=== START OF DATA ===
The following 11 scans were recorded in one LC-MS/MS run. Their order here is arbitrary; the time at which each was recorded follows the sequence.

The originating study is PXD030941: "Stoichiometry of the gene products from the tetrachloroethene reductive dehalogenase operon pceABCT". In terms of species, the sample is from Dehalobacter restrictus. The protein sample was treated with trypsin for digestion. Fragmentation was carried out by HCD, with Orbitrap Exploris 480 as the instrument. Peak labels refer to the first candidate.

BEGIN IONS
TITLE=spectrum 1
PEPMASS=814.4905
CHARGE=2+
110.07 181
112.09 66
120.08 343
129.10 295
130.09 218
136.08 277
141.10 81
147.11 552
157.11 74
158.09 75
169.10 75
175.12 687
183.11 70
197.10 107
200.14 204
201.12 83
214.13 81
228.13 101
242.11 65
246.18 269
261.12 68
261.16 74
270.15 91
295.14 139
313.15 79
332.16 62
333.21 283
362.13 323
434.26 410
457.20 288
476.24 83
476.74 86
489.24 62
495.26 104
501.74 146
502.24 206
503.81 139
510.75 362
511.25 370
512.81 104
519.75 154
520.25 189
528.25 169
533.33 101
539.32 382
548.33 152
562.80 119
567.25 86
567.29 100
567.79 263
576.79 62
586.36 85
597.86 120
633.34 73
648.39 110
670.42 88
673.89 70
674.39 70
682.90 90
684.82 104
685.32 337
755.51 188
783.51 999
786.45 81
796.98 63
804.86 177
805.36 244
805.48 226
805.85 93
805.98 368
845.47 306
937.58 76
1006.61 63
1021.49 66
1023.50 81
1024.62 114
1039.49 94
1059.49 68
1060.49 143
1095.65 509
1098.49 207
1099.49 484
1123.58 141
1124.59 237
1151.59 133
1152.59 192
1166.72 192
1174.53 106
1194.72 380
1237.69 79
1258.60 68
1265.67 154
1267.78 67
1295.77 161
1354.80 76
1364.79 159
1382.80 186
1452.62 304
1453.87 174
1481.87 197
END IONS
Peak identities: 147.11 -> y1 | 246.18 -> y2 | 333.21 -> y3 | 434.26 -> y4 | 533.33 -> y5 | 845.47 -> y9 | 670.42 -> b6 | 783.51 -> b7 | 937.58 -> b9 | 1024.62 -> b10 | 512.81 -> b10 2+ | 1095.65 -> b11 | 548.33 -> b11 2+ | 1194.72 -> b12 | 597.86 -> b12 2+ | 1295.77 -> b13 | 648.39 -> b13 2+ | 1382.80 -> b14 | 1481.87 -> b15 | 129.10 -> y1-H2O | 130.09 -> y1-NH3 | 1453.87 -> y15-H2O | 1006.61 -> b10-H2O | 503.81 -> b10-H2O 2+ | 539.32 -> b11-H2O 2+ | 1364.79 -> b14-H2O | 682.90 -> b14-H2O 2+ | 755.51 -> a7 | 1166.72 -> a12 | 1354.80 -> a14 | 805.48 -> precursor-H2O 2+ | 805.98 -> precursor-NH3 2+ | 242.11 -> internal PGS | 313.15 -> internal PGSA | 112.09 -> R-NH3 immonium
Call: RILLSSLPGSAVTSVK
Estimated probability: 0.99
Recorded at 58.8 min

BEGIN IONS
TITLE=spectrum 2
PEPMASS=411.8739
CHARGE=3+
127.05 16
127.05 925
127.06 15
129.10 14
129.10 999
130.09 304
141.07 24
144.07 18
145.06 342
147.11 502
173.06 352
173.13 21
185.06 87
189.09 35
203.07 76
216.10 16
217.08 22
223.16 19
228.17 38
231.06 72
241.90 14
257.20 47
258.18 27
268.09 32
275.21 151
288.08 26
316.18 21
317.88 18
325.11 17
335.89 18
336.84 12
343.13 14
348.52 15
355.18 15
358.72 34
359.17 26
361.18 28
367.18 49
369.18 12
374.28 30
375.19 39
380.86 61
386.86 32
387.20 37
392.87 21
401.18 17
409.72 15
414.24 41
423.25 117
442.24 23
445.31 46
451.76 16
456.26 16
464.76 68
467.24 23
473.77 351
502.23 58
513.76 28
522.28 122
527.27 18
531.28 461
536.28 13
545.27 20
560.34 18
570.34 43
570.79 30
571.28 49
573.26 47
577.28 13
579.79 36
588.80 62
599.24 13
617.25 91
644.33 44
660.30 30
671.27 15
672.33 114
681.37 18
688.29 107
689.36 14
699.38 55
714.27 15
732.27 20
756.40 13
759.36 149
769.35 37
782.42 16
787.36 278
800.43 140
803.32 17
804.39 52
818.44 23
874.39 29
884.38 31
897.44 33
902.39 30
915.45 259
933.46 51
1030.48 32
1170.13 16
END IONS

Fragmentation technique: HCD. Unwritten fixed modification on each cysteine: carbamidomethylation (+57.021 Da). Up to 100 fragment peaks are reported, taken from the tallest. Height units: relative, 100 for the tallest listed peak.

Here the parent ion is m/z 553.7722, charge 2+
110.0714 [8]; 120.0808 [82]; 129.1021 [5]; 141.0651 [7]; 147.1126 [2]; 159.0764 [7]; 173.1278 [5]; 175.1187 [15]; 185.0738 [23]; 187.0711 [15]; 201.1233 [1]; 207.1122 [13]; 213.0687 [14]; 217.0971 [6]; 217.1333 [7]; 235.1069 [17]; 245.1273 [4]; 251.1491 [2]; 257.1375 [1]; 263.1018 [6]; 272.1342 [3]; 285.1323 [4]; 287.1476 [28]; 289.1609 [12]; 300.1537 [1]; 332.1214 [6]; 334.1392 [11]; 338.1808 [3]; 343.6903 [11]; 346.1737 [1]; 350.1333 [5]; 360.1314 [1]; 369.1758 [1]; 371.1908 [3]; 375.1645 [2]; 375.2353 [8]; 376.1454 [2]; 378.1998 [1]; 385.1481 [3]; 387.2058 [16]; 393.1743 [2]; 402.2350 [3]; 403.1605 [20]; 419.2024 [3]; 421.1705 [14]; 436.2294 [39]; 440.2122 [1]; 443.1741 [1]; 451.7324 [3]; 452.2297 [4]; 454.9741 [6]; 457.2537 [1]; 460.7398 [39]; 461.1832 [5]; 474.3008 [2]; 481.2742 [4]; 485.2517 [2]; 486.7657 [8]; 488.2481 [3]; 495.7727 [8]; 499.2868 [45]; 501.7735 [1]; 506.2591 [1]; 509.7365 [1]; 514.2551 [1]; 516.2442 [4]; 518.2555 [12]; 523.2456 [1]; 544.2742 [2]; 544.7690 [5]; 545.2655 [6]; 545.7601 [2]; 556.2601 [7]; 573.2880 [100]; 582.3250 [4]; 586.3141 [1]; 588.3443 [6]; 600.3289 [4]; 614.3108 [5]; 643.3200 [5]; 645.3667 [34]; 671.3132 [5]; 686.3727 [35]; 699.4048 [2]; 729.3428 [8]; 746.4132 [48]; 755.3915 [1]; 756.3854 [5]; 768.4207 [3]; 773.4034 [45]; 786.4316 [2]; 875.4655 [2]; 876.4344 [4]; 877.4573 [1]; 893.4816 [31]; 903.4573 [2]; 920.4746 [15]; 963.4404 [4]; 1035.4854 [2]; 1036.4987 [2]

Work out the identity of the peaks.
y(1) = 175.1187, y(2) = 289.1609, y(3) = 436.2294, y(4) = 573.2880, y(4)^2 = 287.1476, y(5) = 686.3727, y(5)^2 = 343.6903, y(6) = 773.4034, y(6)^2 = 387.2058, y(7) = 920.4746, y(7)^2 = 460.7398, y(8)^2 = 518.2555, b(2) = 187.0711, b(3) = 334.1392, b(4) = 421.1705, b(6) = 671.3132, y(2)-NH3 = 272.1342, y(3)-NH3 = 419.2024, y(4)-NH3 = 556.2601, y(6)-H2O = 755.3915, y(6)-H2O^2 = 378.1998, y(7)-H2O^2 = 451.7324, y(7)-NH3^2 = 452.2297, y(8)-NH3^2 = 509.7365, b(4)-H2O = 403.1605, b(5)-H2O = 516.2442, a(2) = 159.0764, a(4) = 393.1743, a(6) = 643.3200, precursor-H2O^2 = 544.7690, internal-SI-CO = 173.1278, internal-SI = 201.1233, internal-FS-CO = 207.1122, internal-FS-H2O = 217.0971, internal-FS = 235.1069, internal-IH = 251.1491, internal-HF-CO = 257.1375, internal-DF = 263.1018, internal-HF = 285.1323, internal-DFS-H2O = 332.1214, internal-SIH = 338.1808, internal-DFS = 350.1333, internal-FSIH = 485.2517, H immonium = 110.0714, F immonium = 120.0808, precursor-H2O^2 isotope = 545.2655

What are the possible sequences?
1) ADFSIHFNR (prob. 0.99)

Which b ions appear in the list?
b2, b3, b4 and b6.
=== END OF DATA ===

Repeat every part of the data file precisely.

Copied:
The following 11 scans were recorded in one LC-MS/MS run. Their order here is arbitrary; the time at which each was recorded follows the sequence.

The originating study is PXD030941: "Stoichiometry of the gene products from the tetrachloroethene reductive dehalogenase operon pceABCT". In terms of species, the sample is from Dehalobacter restrictus. The protein sample was treated with trypsin for digestion. Fragmentation was carried out by HCD, with Orbitrap Exploris 480 as the instrument. Peak labels refer to the first candidate.

BEGIN IONS
TITLE=spectrum 1
PEPMASS=814.4905
CHARGE=2+
110.07 181
112.09 66
120.08 343
129.10 295
130.09 218
136.08 277
141.10 81
147.11 552
157.11 74
158.09 75
169.10 75
175.12 687
183.11 70
197.10 107
200.14 204
201.12 83
214.13 81
228.13 101
242.11 65
246.18 269
261.12 68
261.16 74
270.15 91
295.14 139
313.15 79
332.16 62
333.21 283
362.13 323
434.26 410
457.20 288
476.24 83
476.74 86
489.24 62
495.26 104
501.74 146
502.24 206
503.81 139
510.75 362
511.25 370
512.81 104
519.75 154
520.25 189
528.25 169
533.33 101
539.32 382
548.33 152
562.80 119
567.25 86
567.29 100
567.79 263
576.79 62
586.36 85
597.86 120
633.34 73
648.39 110
670.42 88
673.89 70
674.39 70
682.90 90
684.82 104
685.32 337
755.51 188
783.51 999
786.45 81
796.98 63
804.86 177
805.36 244
805.48 226
805.85 93
805.98 368
845.47 306
937.58 76
1006.61 63
1021.49 66
1023.50 81
1024.62 114
1039.49 94
1059.49 68
1060.49 143
1095.65 509
1098.49 207
1099.49 484
1123.58 141
1124.59 237
1151.59 133
1152.59 192
1166.72 192
1174.53 106
1194.72 380
1237.69 79
1258.60 68
1265.67 154
1267.78 67
1295.77 161
1354.80 76
1364.79 159
1382.80 186
1452.62 304
1453.87 174
1481.87 197
END IONS
Peak identities: 147.11 -> y1 | 246.18 -> y2 | 333.21 -> y3 | 434.26 -> y4 | 533.33 -> y5 | 845.47 -> y9 | 670.42 -> b6 | 783.51 -> b7 | 937.58 -> b9 | 1024.62 -> b10 | 512.81 -> b10 2+ | 1095.65 -> b11 | 548.33 -> b11 2+ | 1194.72 -> b12 | 597.86 -> b12 2+ | 1295.77 -> b13 | 648.39 -> b13 2+ | 1382.80 -> b14 | 1481.87 -> b15 | 129.10 -> y1-H2O | 130.09 -> y1-NH3 | 1453.87 -> y15-H2O | 1006.61 -> b10-H2O | 503.81 -> b10-H2O 2+ | 539.32 -> b11-H2O 2+ | 1364.79 -> b14-H2O | 682.90 -> b14-H2O 2+ | 755.51 -> a7 | 1166.72 -> a12 | 1354.80 -> a14 | 805.48 -> precursor-H2O 2+ | 805.98 -> precursor-NH3 2+ | 242.11 -> internal PGS | 313.15 -> internal PGSA | 112.09 -> R-NH3 immonium
Call: RILLSSLPGSAVTSVK
Estimated probability: 0.99
Recorded at 58.8 min

BEGIN IONS
TITLE=spectrum 2
PEPMASS=411.8739
CHARGE=3+
127.05 16
127.05 925
127.06 15
129.10 14
129.10 999
130.09 304
141.07 24
144.07 18
145.06 342
147.11 502
173.06 352
173.13 21
185.06 87
189.09 35
203.07 76
216.10 16
217.08 22
223.16 19
228.17 38
231.06 72
241.90 14
257.20 47
258.18 27
268.09 32
275.21 151
288.08 26
316.18 21
317.88 18
325.11 17
335.89 18
336.84 12
343.13 14
348.52 15
355.18 15
358.72 34
359.17 26
361.18 28
367.18 49
369.18 12
374.28 30
375.19 39
380.86 61
386.86 32
387.20 37
392.87 21
401.18 17
409.72 15
414.24 41
423.25 117
442.24 23
445.31 46
451.76 16
456.26 16
464.76 68
467.24 23
473.77 351
502.23 58
513.76 28
522.28 122
527.27 18
531.28 461
536.28 13
545.27 20
560.34 18
570.34 43
570.79 30
571.28 49
573.26 47
577.28 13
579.79 36
588.80 62
599.24 13
617.25 91
644.33 44
660.30 30
671.27 15
672.33 114
681.37 18
688.29 107
689.36 14
699.38 55
714.27 15
732.27 20
756.40 13
759.36 149
769.35 37
782.42 16
787.36 278
800.43 140
803.32 17
804.39 52
818.44 23
874.39 29
884.38 31
897.44 33
902.39 30
915.45 259
933.46 51
1030.48 32
1170.13 16
END IONS

Fragmentation technique: HCD. Unwritten fixed modification on each cysteine: carbamidomethylation (+57.021 Da). Up to 100 fragment peaks are reported, taken from the tallest. Height units: relative, 100 for the tallest listed peak.

Here the parent ion is m/z 553.7722, charge 2+
110.0714 [8]; 120.0808 [82]; 129.1021 [5]; 141.0651 [7]; 147.1126 [2]; 159.0764 [7]; 173.1278 [5]; 175.1187 [15]; 185.0738 [23]; 187.0711 [15]; 201.1233 [1]; 207.1122 [13]; 213.0687 [14]; 217.0971 [6]; 217.1333 [7]; 235.1069 [17]; 245.1273 [4]; 251.1491 [2]; 257.1375 [1]; 263.1018 [6]; 272.1342 [3]; 285.1323 [4]; 287.1476 [28]; 289.1609 [12]; 300.1537 [1]; 332.1214 [6]; 334.1392 [11]; 338.1808 [3]; 343.6903 [11]; 346.1737 [1]; 350.1333 [5]; 360.1314 [1]; 369.1758 [1]; 371.1908 [3]; 375.1645 [2]; 375.2353 [8]; 376.1454 [2]; 378.1998 [1]; 385.1481 [3]; 387.2058 [16]; 393.1743 [2]; 402.2350 [3]; 403.1605 [20]; 419.2024 [3]; 421.1705 [14]; 436.2294 [39]; 440.2122 [1]; 443.1741 [1]; 451.7324 [3]; 452.2297 [4]; 454.9741 [6]; 457.2537 [1]; 460.7398 [39]; 461.1832 [5]; 474.3008 [2]; 481.2742 [4]; 485.2517 [2]; 486.7657 [8]; 488.2481 [3]; 495.7727 [8]; 499.2868 [45]; 501.7735 [1]; 506.2591 [1]; 509.7365 [1]; 514.2551 [1]; 516.2442 [4]; 518.2555 [12]; 523.2456 [1]; 544.2742 [2]; 544.7690 [5]; 545.2655 [6]; 545.7601 [2]; 556.2601 [7]; 573.2880 [100]; 582.3250 [4]; 586.3141 [1]; 588.3443 [6]; 600.3289 [4]; 614.3108 [5]; 643.3200 [5]; 645.3667 [34]; 671.3132 [5]; 686.3727 [35]; 699.4048 [2]; 729.3428 [8]; 746.4132 [48]; 755.3915 [1]; 756.3854 [5]; 768.4207 [3]; 773.4034 [45]; 786.4316 [2]; 875.4655 [2]; 876.4344 [4]; 877.4573 [1]; 893.4816 [31]; 903.4573 [2]; 920.4746 [15]; 963.4404 [4]; 1035.4854 [2]; 1036.4987 [2]

Work out the identity of the peaks.
y(1) = 175.1187, y(2) = 289.1609, y(3) = 436.2294, y(4) = 573.2880, y(4)^2 = 287.1476, y(5) = 686.3727, y(5)^2 = 343.6903, y(6) = 773.4034, y(6)^2 = 387.2058, y(7) = 920.4746, y(7)^2 = 460.7398, y(8)^2 = 518.2555, b(2) = 187.0711, b(3) = 334.1392, b(4) = 421.1705, b(6) = 671.3132, y(2)-NH3 = 272.1342, y(3)-NH3 = 419.2024, y(4)-NH3 = 556.2601, y(6)-H2O = 755.3915, y(6)-H2O^2 = 378.1998, y(7)-H2O^2 = 451.7324, y(7)-NH3^2 = 452.2297, y(8)-NH3^2 = 509.7365, b(4)-H2O = 403.1605, b(5)-H2O = 516.2442, a(2) = 159.0764, a(4) = 393.1743, a(6) = 643.3200, precursor-H2O^2 = 544.7690, internal-SI-CO = 173.1278, internal-SI = 201.1233, internal-FS-CO = 207.1122, internal-FS-H2O = 217.0971, internal-FS = 235.1069, internal-IH = 251.1491, internal-HF-CO = 257.1375, internal-DF = 263.1018, internal-HF = 285.1323, internal-DFS-H2O = 332.1214, internal-SIH = 338.1808, internal-DFS = 350.1333, internal-FSIH = 485.2517, H immonium = 110.0714, F immonium = 120.0808, precursor-H2O^2 isotope = 545.2655

What are the possible sequences?
1) ADFSIHFNR (prob. 0.99)

Which b ions appear in the list?
b2, b3, b4 and b6.